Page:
BRUNSWICK COUNTY — An inland wastewater spill occurred earlier this month off Mt. Misery Road, but per state law, the public isn’t required to be notified of inland overflow events.
A public notification of sewer spills is only triggered when more than 1,000 gallons of untreated wastewater reaches public surface waters. When a wastewater spill occurs inland and doesn’t reach the water — regardless of how much is released — utility operators are not required to disclose the spill to the public. If less than 1,000 gallons of wastewater spills and reaches public surface waters, public notification isn’t required, according to G.S. § 143-215.1C.(c).
Mt. Misery spill
On Jan. 16, Brunswick County Utilities responded to the spill off Mt. Misery Road.
An estimated 12,000 gallons of wastewater pooled in a grassy area next to a business located on South Old Mount Misery Road in Navassa. The spill lasted at least four and a half hours and did not reach any public surface water, according to Brunswick County.
Private property owners weren’t notified because the repair occurred after hours, according to the county.
It was caused by a cable contractor that ran a boring machine along the top of the county’s 8-inch wastewater force main, according to the county. This damage was done at some point prior to the construction of the I-140 interchange. Since the interchange’s completion, cable utilities were relocated and abandoned in the area.
“We have no way to determine when this damage occurred,” Meagan Kascsak, the county’s spokesperson, provided in a statement.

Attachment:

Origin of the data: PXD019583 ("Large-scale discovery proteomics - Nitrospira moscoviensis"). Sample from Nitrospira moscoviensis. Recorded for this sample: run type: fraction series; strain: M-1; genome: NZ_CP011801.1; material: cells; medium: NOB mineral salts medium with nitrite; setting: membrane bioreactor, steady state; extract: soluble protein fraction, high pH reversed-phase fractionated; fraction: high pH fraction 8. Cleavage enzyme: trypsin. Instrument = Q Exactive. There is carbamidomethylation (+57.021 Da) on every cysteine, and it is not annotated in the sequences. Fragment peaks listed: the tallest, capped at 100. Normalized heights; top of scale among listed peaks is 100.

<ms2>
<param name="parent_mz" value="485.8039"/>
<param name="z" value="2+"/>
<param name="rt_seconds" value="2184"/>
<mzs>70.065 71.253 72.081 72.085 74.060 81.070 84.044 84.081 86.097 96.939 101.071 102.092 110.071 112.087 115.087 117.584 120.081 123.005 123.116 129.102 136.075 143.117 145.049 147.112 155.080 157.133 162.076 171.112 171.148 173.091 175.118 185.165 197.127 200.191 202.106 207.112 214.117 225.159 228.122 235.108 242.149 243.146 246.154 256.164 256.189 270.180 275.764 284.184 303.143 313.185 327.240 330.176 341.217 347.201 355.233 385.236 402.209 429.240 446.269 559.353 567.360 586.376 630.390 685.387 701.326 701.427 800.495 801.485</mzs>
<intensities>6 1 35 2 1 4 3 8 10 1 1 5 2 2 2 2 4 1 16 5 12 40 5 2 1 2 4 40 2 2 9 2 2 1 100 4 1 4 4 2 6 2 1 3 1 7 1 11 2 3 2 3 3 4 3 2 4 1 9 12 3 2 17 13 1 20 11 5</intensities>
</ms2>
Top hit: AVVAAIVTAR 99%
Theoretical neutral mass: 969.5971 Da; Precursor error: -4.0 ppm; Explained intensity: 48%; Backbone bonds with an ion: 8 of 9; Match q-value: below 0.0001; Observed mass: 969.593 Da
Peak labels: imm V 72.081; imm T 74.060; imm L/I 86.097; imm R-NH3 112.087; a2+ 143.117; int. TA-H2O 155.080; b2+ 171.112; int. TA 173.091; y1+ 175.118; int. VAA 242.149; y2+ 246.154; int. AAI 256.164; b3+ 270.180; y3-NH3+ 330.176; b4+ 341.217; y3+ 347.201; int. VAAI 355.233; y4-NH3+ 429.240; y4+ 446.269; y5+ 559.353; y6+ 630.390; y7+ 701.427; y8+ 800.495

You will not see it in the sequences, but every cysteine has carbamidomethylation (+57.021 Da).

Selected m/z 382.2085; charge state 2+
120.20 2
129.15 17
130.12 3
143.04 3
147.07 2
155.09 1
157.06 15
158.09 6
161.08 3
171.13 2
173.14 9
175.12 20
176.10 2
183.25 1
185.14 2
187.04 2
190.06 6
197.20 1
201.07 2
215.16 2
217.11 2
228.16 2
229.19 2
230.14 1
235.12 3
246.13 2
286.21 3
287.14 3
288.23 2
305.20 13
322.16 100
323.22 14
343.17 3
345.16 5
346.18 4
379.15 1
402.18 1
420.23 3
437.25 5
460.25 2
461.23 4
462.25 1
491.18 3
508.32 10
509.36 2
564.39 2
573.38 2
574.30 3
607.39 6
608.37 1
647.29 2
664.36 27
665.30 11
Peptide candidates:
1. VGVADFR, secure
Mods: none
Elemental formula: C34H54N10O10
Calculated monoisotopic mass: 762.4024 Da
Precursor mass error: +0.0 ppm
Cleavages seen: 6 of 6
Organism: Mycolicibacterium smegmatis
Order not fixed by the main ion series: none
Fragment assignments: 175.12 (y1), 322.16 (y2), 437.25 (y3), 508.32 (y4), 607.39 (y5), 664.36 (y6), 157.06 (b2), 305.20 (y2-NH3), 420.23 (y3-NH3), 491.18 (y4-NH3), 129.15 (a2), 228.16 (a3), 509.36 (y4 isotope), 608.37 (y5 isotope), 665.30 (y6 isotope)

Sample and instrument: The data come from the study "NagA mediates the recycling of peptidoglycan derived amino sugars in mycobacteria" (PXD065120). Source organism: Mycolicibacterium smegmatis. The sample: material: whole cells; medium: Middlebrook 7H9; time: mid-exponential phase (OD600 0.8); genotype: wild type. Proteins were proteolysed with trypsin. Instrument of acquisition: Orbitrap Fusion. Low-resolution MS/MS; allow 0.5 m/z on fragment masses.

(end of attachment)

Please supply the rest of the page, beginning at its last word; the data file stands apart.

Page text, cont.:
A small hole developed on the top of the damaged force main over time, leading to the Jan. 16 spill. By the time the county intervened, the hole had grown to an approximately 1-inch by 2-inch split. The county was notified around 3 p.m. of the standing wastewater and arrived on the scene with necessary equipment between 4 and 5 p.m., according to the county. It lasted at least four and a half hours before being repaired.
To mitigate the amount released, county staff used a vacuum truck to remove the pool of wastewater on site. Brunswick County staff notified the Department of Environmental Quality (DEQ) at 7:30 p.m., around the same time the force main was repaired.
State law requires utilities to report spills that exceed 1,000 gallons and reach the ground to the DEQ “as soon as practicable” or within 24 hours; this requirement is triggered when any amount of wastewater reaches public surface waters.
According to the DEQ, Brunswick County could have waited until the following day to report the spill to the department, but likely reported it after containing it “due to the high profile location and potential interest by others.”
The next morning, Brunswick Public Utilities staff added lime to the affected soil to stabilize it — normal protocol following overflow events.
In 2014, the legislature strengthened public reporting requirements through Senate Bill 729. Public notification of wastewater spills greater than 1,000 gallons that reached public surface water was tightened from 48 hours to 24 hours. Formal notification of large wastewater spills to downstream parties was also strengthened, from 1,000,000 gallons before to 15,000 gallons.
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